Late Night: Back to the Beach for Barack Obama
President Obama visited the Gulf Coast on Friday and chastised BP for paying billions of dollars in dividends to shareholders and on advertising to save its image while some people whose livelihoods were wrecked by the company’s oil spill were reporting difficulties in getting their claims paid.. . . The president’s stern words for BP came as officials reported tentative signs of progress in their latest efforts to contain the spill, which has pumped millions of gallons of oil into the Gulf of Mexico over nearly seven weeks.
In a news briefing, President Obama described the progress being made, but cautioned that “it is way too early to be optimistic.”
The failure to stop the leak after more than six weeks has fed concern about the administration’s powerlessness in the face of this crisis, and the White House has been determined to show that it is fully engaged.
This desire to show that President Obama is “engaged” has led to his second consecutive Friday visit to the disaster zone.. .but is he going to do the same thing next weekend?
I mean, for a lot of people, spending every weekend on the beach would be an ideal situation (or, in the case of the Gulf of Mexico, used to be an ideal situation). But for Obama, there’s the risk of it starting to seem like running pointlessly on a hamster wheel.
That’s the danger of thinking in short-term PR terms when it comes to a slowly evolving catastrophe. The concern trolling from the right about Obama’s “competence” regarding the Gulf disaster exults in his inability to resolve the tragedy by himself — or, as the New York Times’ passive-aggressive conservative columnist David Brooks puts it, the public’s instinct “to hold him responsible for things they know he doesn’t control”:
They know there is nothing a man in Washington can do to plug a hole a mile down in the gulf.
On the other hand, they demand that the president “take control.” They demand that he hold press conferences, show leadership, announce that the buck stops here and do something. They want him to emote and perform the proper theatrical gestures so they can see their emotions enacted on the public stage.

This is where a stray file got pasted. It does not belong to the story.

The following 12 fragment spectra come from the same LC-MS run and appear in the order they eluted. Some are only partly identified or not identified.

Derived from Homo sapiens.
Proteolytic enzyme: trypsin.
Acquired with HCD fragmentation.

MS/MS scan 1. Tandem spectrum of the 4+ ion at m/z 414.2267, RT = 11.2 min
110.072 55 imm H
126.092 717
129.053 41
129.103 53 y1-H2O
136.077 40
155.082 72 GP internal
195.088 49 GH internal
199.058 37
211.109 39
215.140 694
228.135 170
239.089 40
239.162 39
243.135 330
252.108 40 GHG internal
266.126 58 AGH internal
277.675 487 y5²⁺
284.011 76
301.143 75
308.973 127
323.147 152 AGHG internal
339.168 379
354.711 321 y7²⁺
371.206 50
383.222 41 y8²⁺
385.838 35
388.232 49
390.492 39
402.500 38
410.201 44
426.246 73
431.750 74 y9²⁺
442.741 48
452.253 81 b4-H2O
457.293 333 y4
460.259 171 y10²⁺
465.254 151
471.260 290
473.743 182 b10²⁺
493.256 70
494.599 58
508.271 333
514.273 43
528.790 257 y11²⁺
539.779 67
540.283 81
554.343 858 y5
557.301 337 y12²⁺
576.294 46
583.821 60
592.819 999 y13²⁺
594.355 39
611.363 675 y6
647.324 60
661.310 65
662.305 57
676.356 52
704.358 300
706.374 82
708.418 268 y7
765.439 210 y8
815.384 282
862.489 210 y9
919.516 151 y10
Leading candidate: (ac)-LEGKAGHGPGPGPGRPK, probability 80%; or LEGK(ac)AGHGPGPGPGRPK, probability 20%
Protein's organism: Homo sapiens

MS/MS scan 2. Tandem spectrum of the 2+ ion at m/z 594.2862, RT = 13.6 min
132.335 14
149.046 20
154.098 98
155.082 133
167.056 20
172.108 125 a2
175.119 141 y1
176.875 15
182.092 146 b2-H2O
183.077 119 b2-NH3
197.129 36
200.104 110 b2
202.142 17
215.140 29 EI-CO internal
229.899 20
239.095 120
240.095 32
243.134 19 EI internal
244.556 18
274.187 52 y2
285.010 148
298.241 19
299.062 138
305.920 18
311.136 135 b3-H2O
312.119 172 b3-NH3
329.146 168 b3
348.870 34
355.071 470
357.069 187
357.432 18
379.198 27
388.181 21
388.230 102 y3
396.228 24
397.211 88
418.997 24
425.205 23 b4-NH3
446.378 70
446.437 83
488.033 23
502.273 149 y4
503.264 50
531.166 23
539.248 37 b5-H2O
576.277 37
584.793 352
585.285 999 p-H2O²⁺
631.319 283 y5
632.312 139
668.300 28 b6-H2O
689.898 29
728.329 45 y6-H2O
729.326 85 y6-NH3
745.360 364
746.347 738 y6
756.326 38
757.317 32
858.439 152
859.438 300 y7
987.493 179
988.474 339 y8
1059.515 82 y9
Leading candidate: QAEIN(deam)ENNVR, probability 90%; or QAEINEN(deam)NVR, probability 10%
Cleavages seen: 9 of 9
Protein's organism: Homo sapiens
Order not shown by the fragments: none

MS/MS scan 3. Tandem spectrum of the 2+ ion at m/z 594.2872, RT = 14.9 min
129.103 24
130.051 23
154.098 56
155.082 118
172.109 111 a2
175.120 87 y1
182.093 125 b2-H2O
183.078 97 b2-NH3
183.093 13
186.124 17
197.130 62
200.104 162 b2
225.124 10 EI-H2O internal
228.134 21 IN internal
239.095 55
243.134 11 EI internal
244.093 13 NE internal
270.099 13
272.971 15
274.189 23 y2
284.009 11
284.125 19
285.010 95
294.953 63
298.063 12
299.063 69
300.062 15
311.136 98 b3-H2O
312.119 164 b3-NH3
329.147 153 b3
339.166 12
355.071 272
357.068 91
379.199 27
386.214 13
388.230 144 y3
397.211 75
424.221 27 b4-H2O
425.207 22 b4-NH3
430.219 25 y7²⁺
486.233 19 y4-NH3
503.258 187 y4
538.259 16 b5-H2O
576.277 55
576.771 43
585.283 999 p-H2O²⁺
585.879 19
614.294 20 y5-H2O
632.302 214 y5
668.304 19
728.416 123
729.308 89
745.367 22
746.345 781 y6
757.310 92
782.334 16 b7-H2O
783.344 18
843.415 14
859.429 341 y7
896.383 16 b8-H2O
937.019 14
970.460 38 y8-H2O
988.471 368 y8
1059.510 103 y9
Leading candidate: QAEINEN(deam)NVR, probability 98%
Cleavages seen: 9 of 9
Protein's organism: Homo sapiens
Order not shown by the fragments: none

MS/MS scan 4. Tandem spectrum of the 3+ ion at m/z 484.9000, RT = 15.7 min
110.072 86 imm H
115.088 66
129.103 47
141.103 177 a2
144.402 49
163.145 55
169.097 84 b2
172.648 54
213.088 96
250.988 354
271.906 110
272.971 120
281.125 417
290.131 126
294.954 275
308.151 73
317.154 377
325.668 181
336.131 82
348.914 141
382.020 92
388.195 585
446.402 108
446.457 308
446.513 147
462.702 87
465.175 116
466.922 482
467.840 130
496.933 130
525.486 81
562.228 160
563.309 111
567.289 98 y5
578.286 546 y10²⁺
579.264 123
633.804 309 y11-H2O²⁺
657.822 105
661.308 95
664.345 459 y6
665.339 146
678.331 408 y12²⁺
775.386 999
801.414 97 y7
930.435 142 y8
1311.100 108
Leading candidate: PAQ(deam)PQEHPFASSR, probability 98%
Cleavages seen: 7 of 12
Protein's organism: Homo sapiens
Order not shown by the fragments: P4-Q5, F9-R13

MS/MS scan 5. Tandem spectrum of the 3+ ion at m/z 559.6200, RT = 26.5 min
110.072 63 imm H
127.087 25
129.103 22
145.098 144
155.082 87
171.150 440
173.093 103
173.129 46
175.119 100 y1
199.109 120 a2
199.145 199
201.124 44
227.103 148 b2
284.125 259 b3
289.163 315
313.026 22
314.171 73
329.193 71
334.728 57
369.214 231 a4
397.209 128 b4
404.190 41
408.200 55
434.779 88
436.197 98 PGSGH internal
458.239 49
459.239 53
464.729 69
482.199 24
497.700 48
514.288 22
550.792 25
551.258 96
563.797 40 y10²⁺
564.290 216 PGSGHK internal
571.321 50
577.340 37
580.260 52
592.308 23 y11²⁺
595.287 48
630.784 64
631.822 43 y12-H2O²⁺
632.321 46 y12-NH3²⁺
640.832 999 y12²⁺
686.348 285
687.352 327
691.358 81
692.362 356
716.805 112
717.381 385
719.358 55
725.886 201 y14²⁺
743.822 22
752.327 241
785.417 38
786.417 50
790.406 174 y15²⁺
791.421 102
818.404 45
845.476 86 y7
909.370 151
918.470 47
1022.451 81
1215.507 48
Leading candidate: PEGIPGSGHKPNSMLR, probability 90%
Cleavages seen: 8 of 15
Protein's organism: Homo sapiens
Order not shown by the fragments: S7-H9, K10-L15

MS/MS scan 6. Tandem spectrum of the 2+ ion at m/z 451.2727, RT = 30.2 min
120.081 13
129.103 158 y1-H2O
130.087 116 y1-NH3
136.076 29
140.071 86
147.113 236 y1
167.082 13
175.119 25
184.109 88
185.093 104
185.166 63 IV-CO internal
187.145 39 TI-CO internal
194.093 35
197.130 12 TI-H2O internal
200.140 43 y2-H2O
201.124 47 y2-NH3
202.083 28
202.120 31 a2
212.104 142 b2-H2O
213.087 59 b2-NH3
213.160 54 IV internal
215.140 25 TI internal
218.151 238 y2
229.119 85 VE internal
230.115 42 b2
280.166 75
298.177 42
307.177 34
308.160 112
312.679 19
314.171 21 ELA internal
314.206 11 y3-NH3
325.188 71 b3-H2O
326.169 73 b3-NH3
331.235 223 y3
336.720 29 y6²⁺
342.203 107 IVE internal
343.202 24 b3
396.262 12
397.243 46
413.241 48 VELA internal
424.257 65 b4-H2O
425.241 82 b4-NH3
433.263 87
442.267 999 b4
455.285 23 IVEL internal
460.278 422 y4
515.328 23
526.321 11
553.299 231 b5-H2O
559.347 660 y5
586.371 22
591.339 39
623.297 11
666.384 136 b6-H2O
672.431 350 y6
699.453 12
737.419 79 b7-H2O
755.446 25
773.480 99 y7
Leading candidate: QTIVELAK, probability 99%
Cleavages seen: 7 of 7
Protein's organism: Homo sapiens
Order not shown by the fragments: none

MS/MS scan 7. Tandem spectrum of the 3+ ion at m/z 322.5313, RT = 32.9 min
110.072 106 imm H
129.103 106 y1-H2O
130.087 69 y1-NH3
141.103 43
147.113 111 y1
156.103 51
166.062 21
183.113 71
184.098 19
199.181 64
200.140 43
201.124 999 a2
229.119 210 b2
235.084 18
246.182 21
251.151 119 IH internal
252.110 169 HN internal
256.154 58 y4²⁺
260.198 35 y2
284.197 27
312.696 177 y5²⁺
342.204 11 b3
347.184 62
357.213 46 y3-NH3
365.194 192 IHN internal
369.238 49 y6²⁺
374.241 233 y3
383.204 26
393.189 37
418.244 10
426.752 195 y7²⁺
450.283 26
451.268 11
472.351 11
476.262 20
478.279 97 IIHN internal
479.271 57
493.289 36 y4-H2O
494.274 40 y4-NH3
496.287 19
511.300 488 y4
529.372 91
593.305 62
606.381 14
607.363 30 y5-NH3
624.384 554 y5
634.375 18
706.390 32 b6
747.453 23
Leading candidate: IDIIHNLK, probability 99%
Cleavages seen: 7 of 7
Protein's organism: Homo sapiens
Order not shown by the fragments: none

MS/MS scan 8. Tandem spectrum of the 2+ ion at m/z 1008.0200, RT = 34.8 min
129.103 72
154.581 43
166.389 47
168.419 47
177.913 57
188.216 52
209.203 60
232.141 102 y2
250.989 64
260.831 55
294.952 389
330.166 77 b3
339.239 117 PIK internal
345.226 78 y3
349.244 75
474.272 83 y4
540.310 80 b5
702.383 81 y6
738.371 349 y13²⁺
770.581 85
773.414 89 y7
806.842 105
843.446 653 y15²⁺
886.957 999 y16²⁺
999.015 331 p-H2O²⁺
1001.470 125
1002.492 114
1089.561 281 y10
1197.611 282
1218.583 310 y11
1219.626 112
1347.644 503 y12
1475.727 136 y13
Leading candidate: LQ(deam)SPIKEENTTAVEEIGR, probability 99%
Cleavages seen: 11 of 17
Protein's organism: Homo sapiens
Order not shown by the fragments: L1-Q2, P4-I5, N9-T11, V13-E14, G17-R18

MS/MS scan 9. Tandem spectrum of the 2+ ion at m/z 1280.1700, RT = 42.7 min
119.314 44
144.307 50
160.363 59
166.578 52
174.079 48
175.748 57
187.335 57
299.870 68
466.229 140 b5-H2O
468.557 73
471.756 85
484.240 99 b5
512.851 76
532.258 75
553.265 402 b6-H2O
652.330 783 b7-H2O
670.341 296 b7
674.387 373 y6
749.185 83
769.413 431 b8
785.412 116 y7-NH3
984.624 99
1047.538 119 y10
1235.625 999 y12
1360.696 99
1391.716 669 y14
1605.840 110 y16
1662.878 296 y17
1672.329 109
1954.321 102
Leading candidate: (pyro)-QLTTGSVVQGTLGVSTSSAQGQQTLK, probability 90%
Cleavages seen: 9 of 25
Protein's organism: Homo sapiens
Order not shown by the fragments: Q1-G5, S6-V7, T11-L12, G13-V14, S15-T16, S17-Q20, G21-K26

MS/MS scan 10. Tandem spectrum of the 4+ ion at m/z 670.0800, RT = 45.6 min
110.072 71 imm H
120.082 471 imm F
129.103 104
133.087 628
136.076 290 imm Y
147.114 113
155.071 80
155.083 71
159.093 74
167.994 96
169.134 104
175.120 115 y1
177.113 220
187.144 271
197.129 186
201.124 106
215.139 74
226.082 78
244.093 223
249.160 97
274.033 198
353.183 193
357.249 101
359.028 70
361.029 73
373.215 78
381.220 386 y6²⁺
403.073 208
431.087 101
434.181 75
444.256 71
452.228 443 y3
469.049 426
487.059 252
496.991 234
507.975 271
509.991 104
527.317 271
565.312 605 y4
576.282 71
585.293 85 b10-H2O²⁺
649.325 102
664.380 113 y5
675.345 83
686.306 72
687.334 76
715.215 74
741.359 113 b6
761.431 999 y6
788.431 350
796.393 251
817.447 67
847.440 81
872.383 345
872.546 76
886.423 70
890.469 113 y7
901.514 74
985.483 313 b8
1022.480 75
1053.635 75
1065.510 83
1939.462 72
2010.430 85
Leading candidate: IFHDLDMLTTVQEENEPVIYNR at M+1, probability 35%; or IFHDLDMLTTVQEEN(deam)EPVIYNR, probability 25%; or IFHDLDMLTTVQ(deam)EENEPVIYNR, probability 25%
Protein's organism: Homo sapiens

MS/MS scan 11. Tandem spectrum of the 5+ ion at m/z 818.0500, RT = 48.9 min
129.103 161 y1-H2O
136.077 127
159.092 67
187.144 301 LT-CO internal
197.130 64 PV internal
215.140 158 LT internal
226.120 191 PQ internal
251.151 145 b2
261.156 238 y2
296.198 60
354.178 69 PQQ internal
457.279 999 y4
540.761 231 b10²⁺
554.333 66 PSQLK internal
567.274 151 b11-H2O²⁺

Unfortunately, Obama’s repeated visits to the Gulf buy into this frame of stage-managed empathy mixed with outrage. If he really wants to present himself as effectively representing the national interest in the midst of the crisis, he should stop trying to be Americans’ symbolic daddy and instead focus on being our community advocate.
What does that mean? For starters, reporting to us on a regular basis — transparently, with no punches pulled — (1) what he’s being told in official briefings about the scope of the disaster and the progress of relief efforts, (2) how he’s challenged those reports to verify them and ensure that all alternative solutions are being aggressively considered, and (3) the progress of the required changes to make sure an immense failure like this never happens again. Even something as simple as making this the pre-announced subject of Obama’s weekly radio addresses for the foreseeable future would be a step in the right direction.
In other words, Mr. President, don’t tell us what you’re feeling… tell us what you’re doing. It might serve all of us better.